Vancouver Barracks Amusement Room (1881)

Old Army soldiers, for the most part, spent most of their duty time drilling, performing guard duty, completing menial tasks, such as chopping wood, hauling water, etc.  Often, however, diverse recreational activities were lacking during off-duty hours.  Boredom, therefore, seriously affected discipline and morale.  In order to stave off negative behavior, the army attempted to establish and promote various forms of healthy amusement, such as establishing post libraries.

The following is a description of the library and “amusement” room at Vancouver Barracks, Washington Territory sent to all installations in Military Division of the Pacific, which included the entire west coast.  Captain John A. Kress prepared the brief, yet detailed, descriptive report after completing an inspection of the Vancouver Barracks.  The division commander no doubt intended the circular as a positive example of recreational activities for soldiers under his command. 

Whereas many articles by Old Army Records have to draw from several sources to complete a narrative; this one is unique.  The description below is essentially Kress’ own words.  I added the headings and simplified some of the descriptors for ease of reading.  For example, room dimensions use the foot symbol instead of spelling out the word.  Also, I listed the property present in the room; Kress summarized the items in a paragraph.  Nevertheless, the narrative is Kress’ voice.

Colonel Henry A. Morrow, 21st Infantry, approved the opening of the Vancouver Barracks amusement room and library
Colonel Henry A. Morrow, shown here as commander of the 24th Michigan Infantry during the Civil War, approved the Vancouver Barracks amusement room and library. Courtesy of the Library of Congress.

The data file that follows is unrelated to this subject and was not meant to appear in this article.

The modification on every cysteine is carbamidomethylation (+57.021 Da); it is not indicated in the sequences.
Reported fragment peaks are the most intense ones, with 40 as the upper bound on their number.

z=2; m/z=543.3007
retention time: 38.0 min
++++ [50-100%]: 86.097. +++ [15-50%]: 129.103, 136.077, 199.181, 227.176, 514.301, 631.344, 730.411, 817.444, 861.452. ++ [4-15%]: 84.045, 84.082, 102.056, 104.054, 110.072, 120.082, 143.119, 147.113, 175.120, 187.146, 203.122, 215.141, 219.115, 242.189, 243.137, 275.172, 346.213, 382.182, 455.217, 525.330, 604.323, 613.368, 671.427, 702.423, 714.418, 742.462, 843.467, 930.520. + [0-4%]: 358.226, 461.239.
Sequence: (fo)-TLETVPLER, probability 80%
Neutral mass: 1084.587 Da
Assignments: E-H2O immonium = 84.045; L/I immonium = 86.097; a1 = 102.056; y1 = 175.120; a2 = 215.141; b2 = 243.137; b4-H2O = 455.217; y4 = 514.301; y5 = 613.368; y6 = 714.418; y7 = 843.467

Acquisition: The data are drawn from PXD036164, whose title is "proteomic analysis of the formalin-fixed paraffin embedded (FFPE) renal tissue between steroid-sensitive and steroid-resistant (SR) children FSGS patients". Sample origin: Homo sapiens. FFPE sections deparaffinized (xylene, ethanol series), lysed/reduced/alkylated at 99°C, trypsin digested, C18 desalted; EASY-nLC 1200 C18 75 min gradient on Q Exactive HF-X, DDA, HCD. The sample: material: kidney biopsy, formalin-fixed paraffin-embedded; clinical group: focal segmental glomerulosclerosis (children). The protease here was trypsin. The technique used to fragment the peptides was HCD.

“I…find it so interesting upon the welfare of the enlisted men”

In the early 1880s, the Vancouver Barracks served as headquarters for the 21st Infantry.  Two captains, Evan Miles and George M. Downey, recommended the establishment of the recreation room for which their regimental commander, Colonel Henry A. Morrow, approved.  The facility opened on December 1, 1880 and, according to Kress, gave “uninterrupted satisfaction since that date.”  Kress’ full description follows (his words are italicized).

Games of All Sorts

A room over the guard-house is occupied.  It is 30’ x 40’, 10’ high, with an additional projection at one end 5’ x 15’, containing a lunch counter; and back of this a small room 8’ x 10’ for a cook stove and bed for the librarian.  The large room contains two billiard tables, rented at $8 per month; around the sides are placed eleven small card tables, with two chairs at each table, and means for playing small games, such as chess, checkers, backgammon, dominoes, cards, etc.

Vancouver Barracks guardhouse
An undated view of the guardhouse. Courtesy of the National Park Service.
Tongue Sandwiches and Cigars

In one corner of the room is a writing desk, with pens, ink, paper, and envelopes; the men pay five cents per game for billiards, and five cents for a sandwich and a cup of coffee; no charge is made for playing any of the small games, or for writing materials.  Each sandwich consists of bread with butter and meat between – either cold boiled ham, tongue, beef, or sardines, or cheese; milk and white sugar are provided for the coffee.  Cigars are sold at five cents each.  The lunch can be obtained at any time between 8 and 10 P.M.